During another life, famed Financial Times journalist and author of Fools Gold Gillian Tett wrote her PhD on gender relations in Tajikistan. As part of her research she spent a year living in a Tajik village during the late Soviet period. In a fascinating paper entitled “Guardians of the Faith? Gender and Religion in an (ex) Soviet Tajik Village,” Tett argues that rural women were more pious than men due to their fear of the “shame” (Taj.: sharm) associated with “atheistic” behaviour. Villagers juxtaposed the ideal Tajik woman: demure, religious, veiled, with the Russified “other:” sexually free, shameless and unveiled.
Recently I read Tett’s article for the first time and many of her observations still ring true in rural Tajikistan. During the summer I spent a month living in Vanj, a district some three hundred miles from Dushanbe. Living with a local family, I made many similar observations to those of Tett. The concept of sharm still regulates the behaviour of rural women in Tajikistan. Tajik society expects that women dress traditionally, marry early and serve men.
Informal community leaders, including religious ones, play a key role in this process of normalisation of patriarchy. In early September I was driving to the Rasht Valley, an area which the government and media have framed as one of the most religious in Tajikistan. The taxi driver played a taped sermon from the imam of Kulob. The imam spoke in melodic, adabi or literary Tajik. He told a story about a man who worked in a bazaar. One day he had to run an errand and left his wife to look after his stall. When he came back he could see his wife talking with another man. He was touching her. He challenged her and she denied any wrong doing. He could see, however, that she was lying and divorced her with the seta talaq (three talaqs: the Arabic for repudiation).
The moral of the story, according to the imam, was that women should sit at home. This was their natural place and accommodated their natural role of housekeeping and child-rearing. In the narrative, the imam framed women as naturally tempted into sexual deviance and thus in need of regulation. It is every man’s duty therefore to ensure that his wife maintains her sharm by obediently sitting at home and obeying his command. The taxi driver told me that the imam was correct and scornfully spoke of the “westernised” (Rus: zapadnii) women of Dushanbe who had deviated from Tajik traditions.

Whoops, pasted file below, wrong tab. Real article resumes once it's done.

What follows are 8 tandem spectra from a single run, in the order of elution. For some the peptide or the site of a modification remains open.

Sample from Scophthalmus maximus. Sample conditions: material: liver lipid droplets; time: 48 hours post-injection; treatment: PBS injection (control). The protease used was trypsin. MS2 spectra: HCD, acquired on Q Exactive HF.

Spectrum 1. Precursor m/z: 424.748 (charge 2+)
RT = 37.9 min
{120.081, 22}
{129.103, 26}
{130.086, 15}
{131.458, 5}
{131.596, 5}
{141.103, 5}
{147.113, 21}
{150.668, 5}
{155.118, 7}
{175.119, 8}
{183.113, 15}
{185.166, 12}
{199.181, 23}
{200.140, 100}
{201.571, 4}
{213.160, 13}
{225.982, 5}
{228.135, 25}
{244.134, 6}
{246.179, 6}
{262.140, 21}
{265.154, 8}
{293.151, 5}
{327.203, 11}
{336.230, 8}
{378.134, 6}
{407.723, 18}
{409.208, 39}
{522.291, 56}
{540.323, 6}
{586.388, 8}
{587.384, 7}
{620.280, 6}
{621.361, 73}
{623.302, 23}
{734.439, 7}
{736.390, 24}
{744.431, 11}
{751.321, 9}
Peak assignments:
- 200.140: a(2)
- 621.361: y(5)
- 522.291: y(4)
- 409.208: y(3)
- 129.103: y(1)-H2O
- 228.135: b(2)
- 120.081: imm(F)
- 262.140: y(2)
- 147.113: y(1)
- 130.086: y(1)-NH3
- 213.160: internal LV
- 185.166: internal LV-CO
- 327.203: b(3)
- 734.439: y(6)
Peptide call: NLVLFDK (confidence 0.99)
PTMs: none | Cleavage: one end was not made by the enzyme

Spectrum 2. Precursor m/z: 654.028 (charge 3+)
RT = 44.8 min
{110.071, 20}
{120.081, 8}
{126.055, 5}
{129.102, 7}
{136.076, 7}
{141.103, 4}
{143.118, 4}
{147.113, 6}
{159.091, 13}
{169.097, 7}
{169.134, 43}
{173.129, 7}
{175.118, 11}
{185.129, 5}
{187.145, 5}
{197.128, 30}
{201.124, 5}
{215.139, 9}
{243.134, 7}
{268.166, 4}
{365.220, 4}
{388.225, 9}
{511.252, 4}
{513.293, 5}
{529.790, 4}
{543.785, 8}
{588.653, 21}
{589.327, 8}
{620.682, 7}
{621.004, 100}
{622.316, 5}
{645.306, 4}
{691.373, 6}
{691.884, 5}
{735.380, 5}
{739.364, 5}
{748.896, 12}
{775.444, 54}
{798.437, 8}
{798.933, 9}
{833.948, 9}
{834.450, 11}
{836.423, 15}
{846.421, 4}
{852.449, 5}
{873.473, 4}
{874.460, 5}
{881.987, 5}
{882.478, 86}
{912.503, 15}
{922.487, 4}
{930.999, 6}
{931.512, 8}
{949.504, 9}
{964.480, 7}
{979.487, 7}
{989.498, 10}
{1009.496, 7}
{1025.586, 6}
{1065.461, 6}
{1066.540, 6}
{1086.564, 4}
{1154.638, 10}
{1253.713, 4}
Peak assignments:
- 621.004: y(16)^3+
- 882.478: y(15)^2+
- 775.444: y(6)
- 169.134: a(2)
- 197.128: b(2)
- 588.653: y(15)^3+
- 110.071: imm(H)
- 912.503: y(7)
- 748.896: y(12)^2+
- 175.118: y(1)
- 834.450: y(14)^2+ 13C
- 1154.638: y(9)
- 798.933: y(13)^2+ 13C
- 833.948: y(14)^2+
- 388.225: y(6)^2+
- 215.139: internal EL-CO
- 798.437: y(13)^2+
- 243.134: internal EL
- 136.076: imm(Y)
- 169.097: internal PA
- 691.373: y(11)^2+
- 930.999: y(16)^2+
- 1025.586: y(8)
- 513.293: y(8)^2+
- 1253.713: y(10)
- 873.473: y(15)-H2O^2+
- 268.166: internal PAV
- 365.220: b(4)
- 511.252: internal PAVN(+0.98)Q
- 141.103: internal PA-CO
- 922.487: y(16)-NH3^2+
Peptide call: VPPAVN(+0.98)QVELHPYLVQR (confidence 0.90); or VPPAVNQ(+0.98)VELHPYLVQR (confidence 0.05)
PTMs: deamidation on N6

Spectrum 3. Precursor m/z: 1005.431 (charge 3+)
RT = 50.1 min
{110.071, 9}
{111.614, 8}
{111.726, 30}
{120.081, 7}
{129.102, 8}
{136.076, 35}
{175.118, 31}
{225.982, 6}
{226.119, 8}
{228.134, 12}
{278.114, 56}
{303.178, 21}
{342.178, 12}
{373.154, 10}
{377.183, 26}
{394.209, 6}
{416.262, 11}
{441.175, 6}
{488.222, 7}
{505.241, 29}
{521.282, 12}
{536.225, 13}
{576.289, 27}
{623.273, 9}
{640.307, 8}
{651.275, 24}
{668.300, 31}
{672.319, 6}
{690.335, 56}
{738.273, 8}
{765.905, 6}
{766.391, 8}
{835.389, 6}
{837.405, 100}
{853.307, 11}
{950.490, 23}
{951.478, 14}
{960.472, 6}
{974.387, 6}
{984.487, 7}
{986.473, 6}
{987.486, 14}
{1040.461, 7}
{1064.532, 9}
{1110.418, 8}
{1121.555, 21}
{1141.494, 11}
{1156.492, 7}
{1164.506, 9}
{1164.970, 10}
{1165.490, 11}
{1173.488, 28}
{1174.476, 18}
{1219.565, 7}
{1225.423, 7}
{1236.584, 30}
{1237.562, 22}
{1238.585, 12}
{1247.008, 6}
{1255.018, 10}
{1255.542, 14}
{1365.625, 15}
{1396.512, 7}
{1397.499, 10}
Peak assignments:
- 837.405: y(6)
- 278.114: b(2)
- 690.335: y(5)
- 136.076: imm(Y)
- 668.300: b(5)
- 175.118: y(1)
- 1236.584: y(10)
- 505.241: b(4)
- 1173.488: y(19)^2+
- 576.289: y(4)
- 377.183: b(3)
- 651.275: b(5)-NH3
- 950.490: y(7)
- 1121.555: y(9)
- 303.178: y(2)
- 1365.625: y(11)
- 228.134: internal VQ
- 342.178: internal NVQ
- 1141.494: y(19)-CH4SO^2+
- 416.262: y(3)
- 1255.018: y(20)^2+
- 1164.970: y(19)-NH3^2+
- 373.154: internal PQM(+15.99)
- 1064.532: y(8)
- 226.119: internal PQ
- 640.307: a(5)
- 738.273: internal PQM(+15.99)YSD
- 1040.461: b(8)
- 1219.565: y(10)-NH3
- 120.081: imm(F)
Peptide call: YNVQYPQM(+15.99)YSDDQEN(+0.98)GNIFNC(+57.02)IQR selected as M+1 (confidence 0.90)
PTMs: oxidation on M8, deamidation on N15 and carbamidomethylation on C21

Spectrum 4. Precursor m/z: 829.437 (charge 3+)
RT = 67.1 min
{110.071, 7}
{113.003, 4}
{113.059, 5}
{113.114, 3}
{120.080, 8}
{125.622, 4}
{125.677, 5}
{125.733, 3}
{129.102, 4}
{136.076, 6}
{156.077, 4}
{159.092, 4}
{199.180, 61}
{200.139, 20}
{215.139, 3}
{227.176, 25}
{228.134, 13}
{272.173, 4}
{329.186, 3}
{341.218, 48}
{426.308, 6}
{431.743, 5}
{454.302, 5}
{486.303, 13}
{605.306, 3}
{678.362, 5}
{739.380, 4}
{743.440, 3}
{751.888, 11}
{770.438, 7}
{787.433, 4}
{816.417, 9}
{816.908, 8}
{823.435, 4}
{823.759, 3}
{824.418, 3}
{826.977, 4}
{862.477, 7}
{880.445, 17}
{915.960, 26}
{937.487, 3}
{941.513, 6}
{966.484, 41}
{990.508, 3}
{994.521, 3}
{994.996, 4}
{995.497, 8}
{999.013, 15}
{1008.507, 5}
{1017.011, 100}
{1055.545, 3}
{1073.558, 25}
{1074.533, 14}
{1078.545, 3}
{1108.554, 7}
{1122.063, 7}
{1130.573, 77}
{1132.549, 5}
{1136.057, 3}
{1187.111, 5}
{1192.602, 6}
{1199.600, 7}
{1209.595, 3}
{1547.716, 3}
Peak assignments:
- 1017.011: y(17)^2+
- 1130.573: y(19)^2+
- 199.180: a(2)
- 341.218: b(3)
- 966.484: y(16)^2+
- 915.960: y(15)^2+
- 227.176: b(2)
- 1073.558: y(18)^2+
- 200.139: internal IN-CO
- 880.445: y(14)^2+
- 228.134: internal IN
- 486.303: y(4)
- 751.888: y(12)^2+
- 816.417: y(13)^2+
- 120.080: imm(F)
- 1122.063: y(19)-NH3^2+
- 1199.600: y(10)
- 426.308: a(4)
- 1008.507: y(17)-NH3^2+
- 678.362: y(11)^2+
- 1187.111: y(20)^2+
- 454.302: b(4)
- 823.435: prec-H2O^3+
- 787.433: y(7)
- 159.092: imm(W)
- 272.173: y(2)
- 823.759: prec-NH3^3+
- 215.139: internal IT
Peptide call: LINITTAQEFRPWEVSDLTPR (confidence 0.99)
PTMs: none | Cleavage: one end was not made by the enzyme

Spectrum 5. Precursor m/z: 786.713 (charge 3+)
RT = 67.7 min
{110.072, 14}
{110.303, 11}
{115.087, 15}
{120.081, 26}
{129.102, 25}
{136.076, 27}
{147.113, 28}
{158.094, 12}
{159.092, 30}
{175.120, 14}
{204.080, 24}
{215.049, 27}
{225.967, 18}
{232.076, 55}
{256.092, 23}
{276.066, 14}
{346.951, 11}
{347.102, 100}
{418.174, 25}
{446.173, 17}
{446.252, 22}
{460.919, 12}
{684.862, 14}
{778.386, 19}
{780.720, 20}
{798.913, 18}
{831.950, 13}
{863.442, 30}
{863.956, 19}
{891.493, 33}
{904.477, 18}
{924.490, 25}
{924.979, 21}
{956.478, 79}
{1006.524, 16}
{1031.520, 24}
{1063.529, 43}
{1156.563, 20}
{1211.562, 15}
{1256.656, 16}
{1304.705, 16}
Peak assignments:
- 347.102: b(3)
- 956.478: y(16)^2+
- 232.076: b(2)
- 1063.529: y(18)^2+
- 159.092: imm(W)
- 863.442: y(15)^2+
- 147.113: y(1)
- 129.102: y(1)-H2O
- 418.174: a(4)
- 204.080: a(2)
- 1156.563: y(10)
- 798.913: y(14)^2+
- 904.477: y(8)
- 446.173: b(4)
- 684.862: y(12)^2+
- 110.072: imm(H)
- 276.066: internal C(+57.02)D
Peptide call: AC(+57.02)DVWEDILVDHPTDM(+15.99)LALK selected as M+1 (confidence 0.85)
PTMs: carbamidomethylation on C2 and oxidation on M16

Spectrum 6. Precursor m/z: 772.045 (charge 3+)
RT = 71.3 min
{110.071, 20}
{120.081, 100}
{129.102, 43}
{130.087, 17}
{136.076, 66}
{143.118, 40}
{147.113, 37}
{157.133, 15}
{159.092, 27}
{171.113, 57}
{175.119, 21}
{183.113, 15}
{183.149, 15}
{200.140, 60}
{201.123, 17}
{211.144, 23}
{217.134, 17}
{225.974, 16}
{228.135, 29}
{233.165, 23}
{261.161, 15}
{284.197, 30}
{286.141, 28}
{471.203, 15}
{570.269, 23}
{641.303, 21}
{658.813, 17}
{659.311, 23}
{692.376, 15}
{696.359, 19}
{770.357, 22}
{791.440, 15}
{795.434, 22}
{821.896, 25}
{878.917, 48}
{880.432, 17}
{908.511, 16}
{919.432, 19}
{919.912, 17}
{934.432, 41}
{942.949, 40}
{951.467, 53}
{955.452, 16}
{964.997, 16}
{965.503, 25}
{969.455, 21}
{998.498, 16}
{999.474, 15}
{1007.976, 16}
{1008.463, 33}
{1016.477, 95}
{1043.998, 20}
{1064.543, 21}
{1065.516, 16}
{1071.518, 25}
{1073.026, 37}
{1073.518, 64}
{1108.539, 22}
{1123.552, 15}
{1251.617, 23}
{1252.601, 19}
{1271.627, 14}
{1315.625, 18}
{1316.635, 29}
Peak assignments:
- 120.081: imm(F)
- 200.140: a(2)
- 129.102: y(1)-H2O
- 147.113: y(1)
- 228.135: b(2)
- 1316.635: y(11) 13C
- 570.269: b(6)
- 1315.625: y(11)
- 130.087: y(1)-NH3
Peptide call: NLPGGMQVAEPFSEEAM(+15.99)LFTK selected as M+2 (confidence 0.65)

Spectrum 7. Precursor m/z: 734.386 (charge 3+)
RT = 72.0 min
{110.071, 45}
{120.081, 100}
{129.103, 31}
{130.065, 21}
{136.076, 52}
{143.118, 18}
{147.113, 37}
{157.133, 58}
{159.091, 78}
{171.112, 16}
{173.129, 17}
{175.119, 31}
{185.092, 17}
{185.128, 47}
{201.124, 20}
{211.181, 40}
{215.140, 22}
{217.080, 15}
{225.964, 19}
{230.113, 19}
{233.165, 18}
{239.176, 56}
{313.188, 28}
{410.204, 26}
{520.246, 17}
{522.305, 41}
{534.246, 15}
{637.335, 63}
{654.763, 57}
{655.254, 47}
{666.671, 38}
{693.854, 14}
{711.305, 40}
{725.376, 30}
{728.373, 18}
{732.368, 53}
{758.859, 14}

During my time in the village I spent the majority of time with the women. Although most women do not openly contest patriarchal domination, I observed what anthropologist James C. Scott described as “hidden transcripts,” secret discourses that represents a critique of power spoken behind the backs of the dominant. Despite initially helping the men in building a new house, my ineptitude led to my being labelled a batchai shahr (a city boy). As such I was “relegated” to domestic duties, much to the amusement of my hosts. Soon I was preparing food with the women, picking fruit and washing clothes. Although the men ridiculed me for being “feminine” (zandona), the women said that they were impressed by my hard work, contrasting me with the “lazy” (tanbal) Tajik men. It was in these private conversations in feminised and domestic spaces, away from the prying ears of Tajik men, that women contest patriarchy.